I'd imagine that would come only with a very high level of training.

Michael Varin 12-30-2012 11:42 PM

Re: Have you actually used Aikido?
 
Quote:

Logan Light wrote: (Post 321144)
Never heard of an increase in motor skills during a violent encounter other than maybe when receiving an optimal level of adrenaline... Not to say it isn't possible, just never thought of it I guess.

I'd imagine that would come only with a very high level of training.

An episode of Fight Science (probably the best episode of one of the worst martial arts shows ever produced), looked at putting ex-spec ops guys into stressful situations, and then tested them on combat skills against an earlier baseline. They all performed better after being "stressed."

The idiot scientists conducting the test kept mumbling that there was no scientific explanation for the results.

The ex-SEAL even told them he was just doing what he was trained to do when he raised his core body temperature after being submerged in ice cold water for an hour.

I couldn't do anything but laugh and shake my head.

Young-In Park 12-31-2012 12:44 AM

Re: Have you actually used Aikido?
 
I trained for about ten years with dreams of actually using aikido.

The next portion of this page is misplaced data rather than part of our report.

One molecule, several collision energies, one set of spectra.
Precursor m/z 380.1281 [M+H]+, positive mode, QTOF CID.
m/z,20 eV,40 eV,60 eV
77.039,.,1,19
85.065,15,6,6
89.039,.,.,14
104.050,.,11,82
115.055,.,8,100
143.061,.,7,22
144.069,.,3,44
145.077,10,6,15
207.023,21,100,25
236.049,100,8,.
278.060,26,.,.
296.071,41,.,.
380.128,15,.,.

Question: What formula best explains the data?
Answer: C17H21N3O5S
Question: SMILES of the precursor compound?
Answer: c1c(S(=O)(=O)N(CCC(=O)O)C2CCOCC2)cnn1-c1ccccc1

The first time I actually used it was to break up a fight. Two people were fighting on a bed when I ran into the room. I grabbed one person by the back of the collar and yanked him onto the floor. But I was also able to pay attention to the other person on the bed.

The second time I used it was to defend myself. After a disagreement, he charged me from about ten feet away. In aikido fashion, I raised both arms up and entered into the attack. I caught a couple of glancing blows to the side of the head, but they were inconsequential. As I was pushing the attacker backwards, I had the surreal thought of "wow, I'm actually using aikido." I pushed the attacker into a window and we fell down. As we were falling down, I was able to wrap my arm around him and restrain him. Although the technique wasn't classical aikido, the entry was a close approximation.

Another time I had to spar against another person in a no-rules MMA-style competition. Initially he jumped on top of me and pinned me on the ground. I tried to gouge his eyes out and apply a pressure point on his ribs. But I had the presence of mind to realize that my feeble attempts were useless before I resorted to reaching below the belt to grab a handful. I thought he was just pretending to scream (due to prior experience) before the contest was stopped.

Regardless of martial art, theoretically it should teach one to keep their wits about them in order to respond appropriately and effectively. I'd like to think that my aikido training has helped me in one or two situations.